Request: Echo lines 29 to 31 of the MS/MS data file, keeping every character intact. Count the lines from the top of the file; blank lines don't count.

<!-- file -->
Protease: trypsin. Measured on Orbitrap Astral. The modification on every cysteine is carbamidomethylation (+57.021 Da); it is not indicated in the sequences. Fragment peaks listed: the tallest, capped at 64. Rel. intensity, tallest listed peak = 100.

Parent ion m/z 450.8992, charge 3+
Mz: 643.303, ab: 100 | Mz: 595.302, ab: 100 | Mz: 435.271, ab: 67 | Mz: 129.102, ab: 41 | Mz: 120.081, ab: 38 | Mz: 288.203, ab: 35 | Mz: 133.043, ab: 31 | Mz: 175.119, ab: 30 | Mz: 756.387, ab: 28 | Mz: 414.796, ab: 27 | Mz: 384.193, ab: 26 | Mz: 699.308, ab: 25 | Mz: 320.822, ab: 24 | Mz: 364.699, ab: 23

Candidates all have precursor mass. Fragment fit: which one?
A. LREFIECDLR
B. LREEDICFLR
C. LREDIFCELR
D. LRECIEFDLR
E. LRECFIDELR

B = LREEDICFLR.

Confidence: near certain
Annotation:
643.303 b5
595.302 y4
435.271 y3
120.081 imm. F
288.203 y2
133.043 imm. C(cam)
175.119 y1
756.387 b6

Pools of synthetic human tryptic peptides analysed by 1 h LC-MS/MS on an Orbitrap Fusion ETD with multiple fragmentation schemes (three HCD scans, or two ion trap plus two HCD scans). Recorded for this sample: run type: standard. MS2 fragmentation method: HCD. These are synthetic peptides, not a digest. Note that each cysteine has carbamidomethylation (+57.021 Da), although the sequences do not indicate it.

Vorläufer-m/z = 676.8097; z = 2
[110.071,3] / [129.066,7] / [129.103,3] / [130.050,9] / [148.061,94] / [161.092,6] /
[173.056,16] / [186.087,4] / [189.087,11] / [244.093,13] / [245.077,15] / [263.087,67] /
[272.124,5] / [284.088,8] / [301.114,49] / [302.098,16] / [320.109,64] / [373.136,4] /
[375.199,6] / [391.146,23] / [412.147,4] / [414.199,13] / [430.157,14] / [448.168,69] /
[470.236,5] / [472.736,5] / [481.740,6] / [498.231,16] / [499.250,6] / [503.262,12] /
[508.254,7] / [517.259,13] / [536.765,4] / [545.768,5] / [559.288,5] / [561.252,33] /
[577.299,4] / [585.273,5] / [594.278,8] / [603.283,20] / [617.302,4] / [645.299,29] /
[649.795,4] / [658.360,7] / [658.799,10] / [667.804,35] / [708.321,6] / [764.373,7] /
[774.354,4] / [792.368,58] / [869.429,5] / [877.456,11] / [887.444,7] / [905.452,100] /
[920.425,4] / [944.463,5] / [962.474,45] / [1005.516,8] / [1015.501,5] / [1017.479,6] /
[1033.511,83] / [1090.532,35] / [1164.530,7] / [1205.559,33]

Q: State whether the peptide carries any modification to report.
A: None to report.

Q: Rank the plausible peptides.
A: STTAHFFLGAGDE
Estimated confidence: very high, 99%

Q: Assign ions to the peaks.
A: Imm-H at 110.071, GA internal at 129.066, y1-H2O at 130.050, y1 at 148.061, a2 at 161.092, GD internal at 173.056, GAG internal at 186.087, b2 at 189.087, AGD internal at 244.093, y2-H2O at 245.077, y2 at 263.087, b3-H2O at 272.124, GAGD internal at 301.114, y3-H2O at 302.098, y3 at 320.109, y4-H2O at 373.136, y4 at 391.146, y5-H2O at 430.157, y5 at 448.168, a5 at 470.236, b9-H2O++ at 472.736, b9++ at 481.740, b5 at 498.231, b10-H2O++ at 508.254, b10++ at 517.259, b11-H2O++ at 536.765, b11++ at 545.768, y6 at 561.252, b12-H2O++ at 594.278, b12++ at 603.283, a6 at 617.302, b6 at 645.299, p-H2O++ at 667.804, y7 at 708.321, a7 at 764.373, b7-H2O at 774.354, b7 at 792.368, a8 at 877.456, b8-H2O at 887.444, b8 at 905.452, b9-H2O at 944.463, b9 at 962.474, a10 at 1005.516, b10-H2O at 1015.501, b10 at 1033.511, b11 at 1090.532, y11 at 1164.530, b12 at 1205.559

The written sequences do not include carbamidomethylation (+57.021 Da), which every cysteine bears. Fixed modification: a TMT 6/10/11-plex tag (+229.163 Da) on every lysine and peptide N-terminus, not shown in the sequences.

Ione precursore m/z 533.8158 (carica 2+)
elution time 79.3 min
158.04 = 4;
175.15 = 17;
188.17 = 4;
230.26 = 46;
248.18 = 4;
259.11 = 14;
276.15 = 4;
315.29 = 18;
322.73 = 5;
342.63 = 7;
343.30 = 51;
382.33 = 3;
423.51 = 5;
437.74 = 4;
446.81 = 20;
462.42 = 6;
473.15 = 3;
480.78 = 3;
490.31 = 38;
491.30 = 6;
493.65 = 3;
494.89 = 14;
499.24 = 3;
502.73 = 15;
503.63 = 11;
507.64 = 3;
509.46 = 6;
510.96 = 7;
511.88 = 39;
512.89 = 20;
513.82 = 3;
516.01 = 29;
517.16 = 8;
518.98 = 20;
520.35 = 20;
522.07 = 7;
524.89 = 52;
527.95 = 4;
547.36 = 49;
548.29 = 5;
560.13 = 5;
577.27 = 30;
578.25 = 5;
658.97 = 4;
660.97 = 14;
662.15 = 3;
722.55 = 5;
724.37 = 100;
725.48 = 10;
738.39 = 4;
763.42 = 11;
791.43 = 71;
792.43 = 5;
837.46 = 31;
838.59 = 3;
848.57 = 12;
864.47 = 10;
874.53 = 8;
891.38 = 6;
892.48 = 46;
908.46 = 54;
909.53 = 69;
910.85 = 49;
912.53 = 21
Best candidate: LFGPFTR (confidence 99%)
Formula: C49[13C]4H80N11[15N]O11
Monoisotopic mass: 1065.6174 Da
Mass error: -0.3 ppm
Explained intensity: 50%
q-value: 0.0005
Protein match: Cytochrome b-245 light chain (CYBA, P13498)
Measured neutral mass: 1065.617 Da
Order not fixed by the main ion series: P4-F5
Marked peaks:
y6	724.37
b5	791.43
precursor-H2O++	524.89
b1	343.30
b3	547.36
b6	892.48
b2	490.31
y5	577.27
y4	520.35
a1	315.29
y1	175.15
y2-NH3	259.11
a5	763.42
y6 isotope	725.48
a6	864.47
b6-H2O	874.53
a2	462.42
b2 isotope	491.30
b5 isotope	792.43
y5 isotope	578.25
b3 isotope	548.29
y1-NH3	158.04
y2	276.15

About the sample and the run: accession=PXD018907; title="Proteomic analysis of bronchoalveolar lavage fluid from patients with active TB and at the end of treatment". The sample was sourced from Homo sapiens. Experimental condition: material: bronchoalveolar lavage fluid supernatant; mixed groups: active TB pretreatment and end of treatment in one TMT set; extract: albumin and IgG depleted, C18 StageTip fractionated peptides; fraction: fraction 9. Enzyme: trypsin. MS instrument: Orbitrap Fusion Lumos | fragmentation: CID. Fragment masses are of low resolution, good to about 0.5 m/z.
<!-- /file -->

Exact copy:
[577.299,4] / [585.273,5] / [594.278,8] / [603.283,20] / [617.302,4] / [645.299,29] /
[649.795,4] / [658.360,7] / [658.799,10] / [667.804,35] / [708.321,6] / [764.373,7] /
[774.354,4] / [792.368,58] / [869.429,5] / [877.456,11] / [887.444,7] / [905.452,100] /